The rate at which asking prices for property are rising stalled in June as new sellers flooded on to the market, research showed today.
The average cost of a property in England and Wales rose by just 0.3% during the five weeks to June 12, following a 0.7% jump in asking prices during the previous month, according to property website Rightmove.
The group said although June marked the sixth consecutive month during which asking prices rose, the rise was a far cry from the 2.6% gain seen during April.
The slowdown coincided with a 22% jump in the number of people putting their home up for sale, following the abolition of controversial home information packs (HIPs).
The group said the housing market was now beginning to turn due to increased competition among sellers and a slowdown in the number of potential buyers.
The situation was exacerbated by expectations that capital gains tax (CGT) will be increased to be in line with income tax rates in next week's Budget, which is thought to have made investors more cautious about expanding their portfolios.
Miles Shipside, commercial director of Rightmove, said: "The continuing mortgage famine has now been joined by a surge in sellers following the abolition of HIPs and investor reticence driven by rumours of CGT increases.
"Together, these factors are likely to put an end to this year's recovery in house prices.
"It is an unfortunate concatenation of events that disrupts what was sort of passing as normal service, where investor appetite provided an uneasy balance to the first time buyer-starved market."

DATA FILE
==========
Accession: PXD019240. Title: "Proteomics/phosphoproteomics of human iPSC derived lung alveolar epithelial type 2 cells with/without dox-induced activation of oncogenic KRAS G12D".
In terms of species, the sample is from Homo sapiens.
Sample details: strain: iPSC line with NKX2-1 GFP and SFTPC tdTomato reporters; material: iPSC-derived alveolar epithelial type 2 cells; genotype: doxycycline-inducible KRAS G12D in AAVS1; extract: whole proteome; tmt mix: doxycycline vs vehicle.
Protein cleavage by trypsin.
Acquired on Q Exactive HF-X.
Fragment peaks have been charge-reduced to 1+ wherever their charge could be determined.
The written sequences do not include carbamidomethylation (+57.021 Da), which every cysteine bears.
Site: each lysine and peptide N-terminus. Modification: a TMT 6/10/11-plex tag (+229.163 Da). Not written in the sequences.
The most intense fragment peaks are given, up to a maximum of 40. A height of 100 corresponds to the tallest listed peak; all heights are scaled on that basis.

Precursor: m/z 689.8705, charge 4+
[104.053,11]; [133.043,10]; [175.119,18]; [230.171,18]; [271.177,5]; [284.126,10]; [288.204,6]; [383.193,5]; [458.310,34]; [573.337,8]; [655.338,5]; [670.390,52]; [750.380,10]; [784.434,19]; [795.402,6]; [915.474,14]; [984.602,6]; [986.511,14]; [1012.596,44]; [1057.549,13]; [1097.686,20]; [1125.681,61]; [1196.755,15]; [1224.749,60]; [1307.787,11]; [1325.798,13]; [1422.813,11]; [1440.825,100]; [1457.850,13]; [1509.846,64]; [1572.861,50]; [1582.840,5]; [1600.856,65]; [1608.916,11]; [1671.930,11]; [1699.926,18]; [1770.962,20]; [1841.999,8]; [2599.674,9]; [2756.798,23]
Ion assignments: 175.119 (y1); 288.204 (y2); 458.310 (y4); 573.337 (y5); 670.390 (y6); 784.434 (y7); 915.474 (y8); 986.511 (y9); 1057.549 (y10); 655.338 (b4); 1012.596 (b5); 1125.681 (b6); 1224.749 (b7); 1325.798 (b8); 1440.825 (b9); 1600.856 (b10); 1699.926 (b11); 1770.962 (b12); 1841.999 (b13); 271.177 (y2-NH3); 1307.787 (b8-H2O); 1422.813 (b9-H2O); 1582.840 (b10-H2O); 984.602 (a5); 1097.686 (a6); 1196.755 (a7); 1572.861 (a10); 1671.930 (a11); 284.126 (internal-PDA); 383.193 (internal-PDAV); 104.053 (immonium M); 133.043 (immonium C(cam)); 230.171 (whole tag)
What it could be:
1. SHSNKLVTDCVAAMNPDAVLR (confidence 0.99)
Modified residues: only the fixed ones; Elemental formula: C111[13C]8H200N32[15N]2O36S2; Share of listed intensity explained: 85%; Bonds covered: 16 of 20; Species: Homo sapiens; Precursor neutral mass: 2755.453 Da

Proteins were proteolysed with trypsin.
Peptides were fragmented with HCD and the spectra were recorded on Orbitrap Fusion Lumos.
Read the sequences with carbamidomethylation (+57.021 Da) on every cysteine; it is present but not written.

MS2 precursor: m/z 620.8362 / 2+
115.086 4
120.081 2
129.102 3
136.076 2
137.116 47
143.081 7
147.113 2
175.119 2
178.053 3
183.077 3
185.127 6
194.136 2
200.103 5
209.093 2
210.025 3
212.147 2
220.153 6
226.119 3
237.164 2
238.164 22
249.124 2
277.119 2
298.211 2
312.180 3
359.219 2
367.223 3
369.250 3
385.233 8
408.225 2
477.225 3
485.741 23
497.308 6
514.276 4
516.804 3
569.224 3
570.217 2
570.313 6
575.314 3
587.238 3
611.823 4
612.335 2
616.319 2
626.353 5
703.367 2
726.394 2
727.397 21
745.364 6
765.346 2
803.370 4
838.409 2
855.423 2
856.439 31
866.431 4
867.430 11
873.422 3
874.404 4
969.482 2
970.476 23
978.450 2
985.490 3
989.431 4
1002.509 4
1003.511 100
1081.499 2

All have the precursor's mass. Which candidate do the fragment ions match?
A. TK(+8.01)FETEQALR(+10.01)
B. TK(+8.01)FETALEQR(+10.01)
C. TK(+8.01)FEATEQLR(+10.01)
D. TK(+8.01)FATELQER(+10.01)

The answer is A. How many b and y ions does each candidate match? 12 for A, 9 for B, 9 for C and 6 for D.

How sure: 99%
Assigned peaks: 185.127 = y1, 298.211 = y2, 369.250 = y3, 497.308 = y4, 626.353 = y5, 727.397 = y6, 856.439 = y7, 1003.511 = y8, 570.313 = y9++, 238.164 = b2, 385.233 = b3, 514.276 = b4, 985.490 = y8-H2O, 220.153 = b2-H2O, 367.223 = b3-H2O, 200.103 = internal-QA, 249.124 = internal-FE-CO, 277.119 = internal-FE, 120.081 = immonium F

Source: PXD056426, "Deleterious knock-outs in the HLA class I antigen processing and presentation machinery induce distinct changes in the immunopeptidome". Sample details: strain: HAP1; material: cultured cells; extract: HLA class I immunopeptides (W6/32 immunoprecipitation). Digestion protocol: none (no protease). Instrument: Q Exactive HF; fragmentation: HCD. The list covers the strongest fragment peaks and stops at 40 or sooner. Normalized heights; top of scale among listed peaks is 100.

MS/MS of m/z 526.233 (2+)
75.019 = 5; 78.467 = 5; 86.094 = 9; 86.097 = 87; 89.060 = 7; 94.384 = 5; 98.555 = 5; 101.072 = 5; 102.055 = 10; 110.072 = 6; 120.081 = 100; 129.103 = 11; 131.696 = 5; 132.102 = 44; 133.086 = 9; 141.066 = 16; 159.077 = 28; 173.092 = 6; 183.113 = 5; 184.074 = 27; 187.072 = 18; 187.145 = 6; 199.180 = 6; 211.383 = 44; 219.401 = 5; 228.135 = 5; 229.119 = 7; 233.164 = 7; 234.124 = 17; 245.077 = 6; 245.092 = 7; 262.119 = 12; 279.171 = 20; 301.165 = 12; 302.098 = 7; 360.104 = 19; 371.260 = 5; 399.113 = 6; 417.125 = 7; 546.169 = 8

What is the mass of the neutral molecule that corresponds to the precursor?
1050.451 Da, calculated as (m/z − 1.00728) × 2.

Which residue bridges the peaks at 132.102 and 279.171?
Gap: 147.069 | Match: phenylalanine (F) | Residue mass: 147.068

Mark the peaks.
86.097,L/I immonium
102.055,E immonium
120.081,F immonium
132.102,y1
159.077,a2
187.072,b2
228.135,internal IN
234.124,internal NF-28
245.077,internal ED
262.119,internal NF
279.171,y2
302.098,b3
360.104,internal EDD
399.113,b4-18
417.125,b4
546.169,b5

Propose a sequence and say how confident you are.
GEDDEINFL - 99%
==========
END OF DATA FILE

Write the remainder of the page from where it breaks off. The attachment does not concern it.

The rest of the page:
The group said asking prices rose by 7.4% since the beginning of the year, while they are 5% higher than they were in June 2009.
But it expected them to fall during the coming six months to end 2010 at broadly the same level they started it.
There are now 56% more homes on the market than in June 2009, with London seeing an 88% jump, but the shortage of properties for sale was seen as one of the key factors supporting the house price recovery during 2009.
The average number of unsold properties estate agents have on their books rose for the fourth month in a row during June to 74, up from 71 in May, with stock levels now at their highest since October 2008.
Greater London saw the biggest price change of 2.2% during the month, followed by the North West at 1.5%.
But at the other end of the scale prices fell by 3.3% in the West Midlands and dropped by 1.6% in Yorkshire and Humberside.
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